Still way off the beaten path, and captivatingly so, New York’s 2nd annual Nuit Blanche overcame difficult weather and logistical hurdles to blind a few thousand revelers with brilliance and interactivity in this waterfront industrial neighborhood facing Manhattan. This festival of ingenius light is inspired by those sharing it’s name in cities like Paris and Toronto, but the D.I.Y. ethos that permeated Brooklyn during the 2000s in neighborhoods like this keeps the corporate chill at bay.
Performance, poetry, projections; the description does no justice to the ingenuity of spectacular pieces like Chris Jordan’s timelapse of Hurricane Irene hitting Manhattan projected inside a cloud named Bob that is designed by Columbia architecture students. Only in person, on the street, and in the cold October air can you be suitably shocked by the sight of yourself crawling up a factory building with a hundred others going at different rates. “Asalto”, by Daniel Canogar does just that; a public participation piece where you can crawl across a stage being recorded by a camera overhead and a few seconds later see yourself climbing to the top of this abandoned factory, progressive participants looping and layering as the evening advances.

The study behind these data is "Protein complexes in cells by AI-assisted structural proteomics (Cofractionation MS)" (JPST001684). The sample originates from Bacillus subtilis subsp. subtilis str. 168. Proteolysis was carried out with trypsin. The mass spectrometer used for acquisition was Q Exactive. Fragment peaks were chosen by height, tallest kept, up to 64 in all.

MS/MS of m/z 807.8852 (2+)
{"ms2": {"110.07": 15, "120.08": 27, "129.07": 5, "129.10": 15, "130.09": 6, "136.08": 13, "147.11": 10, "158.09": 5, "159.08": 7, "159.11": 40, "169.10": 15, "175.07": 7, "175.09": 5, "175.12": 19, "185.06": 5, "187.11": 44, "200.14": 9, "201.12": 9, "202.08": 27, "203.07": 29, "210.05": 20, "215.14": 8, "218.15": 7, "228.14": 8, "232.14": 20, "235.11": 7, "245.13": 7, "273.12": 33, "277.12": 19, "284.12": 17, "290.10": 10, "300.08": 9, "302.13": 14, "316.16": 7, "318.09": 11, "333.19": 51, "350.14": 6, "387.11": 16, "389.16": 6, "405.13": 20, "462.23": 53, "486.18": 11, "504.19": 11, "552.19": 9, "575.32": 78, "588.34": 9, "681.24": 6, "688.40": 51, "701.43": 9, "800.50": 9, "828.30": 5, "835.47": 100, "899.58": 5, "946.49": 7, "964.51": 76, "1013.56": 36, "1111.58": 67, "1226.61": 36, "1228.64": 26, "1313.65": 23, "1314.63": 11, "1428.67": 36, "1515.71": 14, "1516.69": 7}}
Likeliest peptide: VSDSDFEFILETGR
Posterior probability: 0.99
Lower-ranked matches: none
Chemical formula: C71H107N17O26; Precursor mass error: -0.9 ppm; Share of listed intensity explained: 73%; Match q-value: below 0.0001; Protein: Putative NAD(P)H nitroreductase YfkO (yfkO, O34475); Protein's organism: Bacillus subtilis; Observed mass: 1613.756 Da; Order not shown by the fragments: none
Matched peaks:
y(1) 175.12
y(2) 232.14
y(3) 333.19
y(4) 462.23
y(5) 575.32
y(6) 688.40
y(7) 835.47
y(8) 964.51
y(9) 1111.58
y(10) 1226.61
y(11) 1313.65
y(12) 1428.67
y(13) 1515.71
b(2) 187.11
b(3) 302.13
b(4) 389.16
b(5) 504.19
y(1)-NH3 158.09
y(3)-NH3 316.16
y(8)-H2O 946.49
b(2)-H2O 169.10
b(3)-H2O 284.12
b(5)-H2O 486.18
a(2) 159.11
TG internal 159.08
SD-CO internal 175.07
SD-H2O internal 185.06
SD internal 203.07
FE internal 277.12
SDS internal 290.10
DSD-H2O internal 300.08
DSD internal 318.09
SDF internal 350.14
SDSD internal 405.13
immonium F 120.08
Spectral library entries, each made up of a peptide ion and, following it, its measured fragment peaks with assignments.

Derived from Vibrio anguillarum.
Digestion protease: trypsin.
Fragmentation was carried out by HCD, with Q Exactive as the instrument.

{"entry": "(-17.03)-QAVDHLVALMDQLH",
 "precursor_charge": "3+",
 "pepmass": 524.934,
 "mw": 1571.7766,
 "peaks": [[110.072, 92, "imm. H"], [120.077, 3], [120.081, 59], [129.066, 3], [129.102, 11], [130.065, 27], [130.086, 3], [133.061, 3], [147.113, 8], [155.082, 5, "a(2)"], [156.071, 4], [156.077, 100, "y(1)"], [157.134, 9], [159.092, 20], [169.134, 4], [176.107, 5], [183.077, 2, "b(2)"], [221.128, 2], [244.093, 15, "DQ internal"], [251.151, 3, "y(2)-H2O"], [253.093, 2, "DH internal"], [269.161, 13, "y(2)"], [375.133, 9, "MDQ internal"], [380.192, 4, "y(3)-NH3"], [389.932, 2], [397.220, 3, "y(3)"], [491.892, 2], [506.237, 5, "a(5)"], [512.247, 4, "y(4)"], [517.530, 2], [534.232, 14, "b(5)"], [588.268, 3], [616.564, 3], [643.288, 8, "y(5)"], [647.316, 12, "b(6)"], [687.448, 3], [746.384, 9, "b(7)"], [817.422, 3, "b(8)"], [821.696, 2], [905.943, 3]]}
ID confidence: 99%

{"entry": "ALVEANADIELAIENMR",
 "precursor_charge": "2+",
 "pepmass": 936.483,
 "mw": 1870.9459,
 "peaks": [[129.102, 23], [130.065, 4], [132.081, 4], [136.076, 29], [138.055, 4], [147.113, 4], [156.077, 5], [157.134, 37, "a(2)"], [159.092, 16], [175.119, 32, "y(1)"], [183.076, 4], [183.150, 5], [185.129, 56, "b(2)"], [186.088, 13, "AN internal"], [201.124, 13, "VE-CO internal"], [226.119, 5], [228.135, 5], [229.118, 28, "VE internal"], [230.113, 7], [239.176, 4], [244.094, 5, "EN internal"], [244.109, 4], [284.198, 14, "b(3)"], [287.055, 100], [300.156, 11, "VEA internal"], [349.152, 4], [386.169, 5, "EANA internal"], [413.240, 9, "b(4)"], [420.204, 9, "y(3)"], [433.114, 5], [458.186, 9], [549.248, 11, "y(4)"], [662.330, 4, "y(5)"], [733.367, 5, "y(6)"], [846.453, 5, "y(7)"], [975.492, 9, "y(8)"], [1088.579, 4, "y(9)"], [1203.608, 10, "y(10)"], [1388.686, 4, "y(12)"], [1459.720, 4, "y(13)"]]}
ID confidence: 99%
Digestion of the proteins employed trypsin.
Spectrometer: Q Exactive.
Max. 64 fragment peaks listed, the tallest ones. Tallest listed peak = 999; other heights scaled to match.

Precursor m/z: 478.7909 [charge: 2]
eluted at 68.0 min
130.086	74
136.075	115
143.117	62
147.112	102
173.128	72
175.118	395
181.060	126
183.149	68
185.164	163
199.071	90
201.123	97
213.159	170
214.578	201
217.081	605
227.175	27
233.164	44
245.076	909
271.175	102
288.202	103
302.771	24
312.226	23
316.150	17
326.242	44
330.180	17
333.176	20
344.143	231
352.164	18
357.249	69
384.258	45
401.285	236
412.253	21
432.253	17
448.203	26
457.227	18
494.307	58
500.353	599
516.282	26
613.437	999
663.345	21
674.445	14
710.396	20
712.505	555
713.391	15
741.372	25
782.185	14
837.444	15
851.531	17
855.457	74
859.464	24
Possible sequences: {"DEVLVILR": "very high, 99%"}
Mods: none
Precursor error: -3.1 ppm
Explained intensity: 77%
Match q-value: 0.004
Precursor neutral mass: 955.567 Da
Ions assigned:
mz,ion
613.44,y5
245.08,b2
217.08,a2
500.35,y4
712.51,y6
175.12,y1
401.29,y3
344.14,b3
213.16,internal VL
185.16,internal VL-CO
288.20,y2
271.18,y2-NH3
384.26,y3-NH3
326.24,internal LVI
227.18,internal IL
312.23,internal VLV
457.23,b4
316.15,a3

The Manhattan art crowd may have been lured by the new ferry service and the promise of the occasional marquee name (Serra, Wodiczko), but it’s the unposing open quality of this curated installation of light that still feels promisingly ad hoc. While you’re discovering and rooting for it to succeed, you hope it retains the radiant wit as it grows. Glows
A lady, perhaps in her late 60’s or early 70’s with small wire-rimmed glasses stood on the pavement grinning in front of our flickering video projection time-lapses of Street Artists putting up work. She only turned from the screen once to make sure that her posse was also watching. When the video ended, with shoulders pinch up toward her grey fluffy hair, she clapped her hands quietly in front of her smiling mouth, and went back to the sidewalk to talk to her friends about it. She asked them if they had seen it. They had. A bit of wonder for us, her excitement.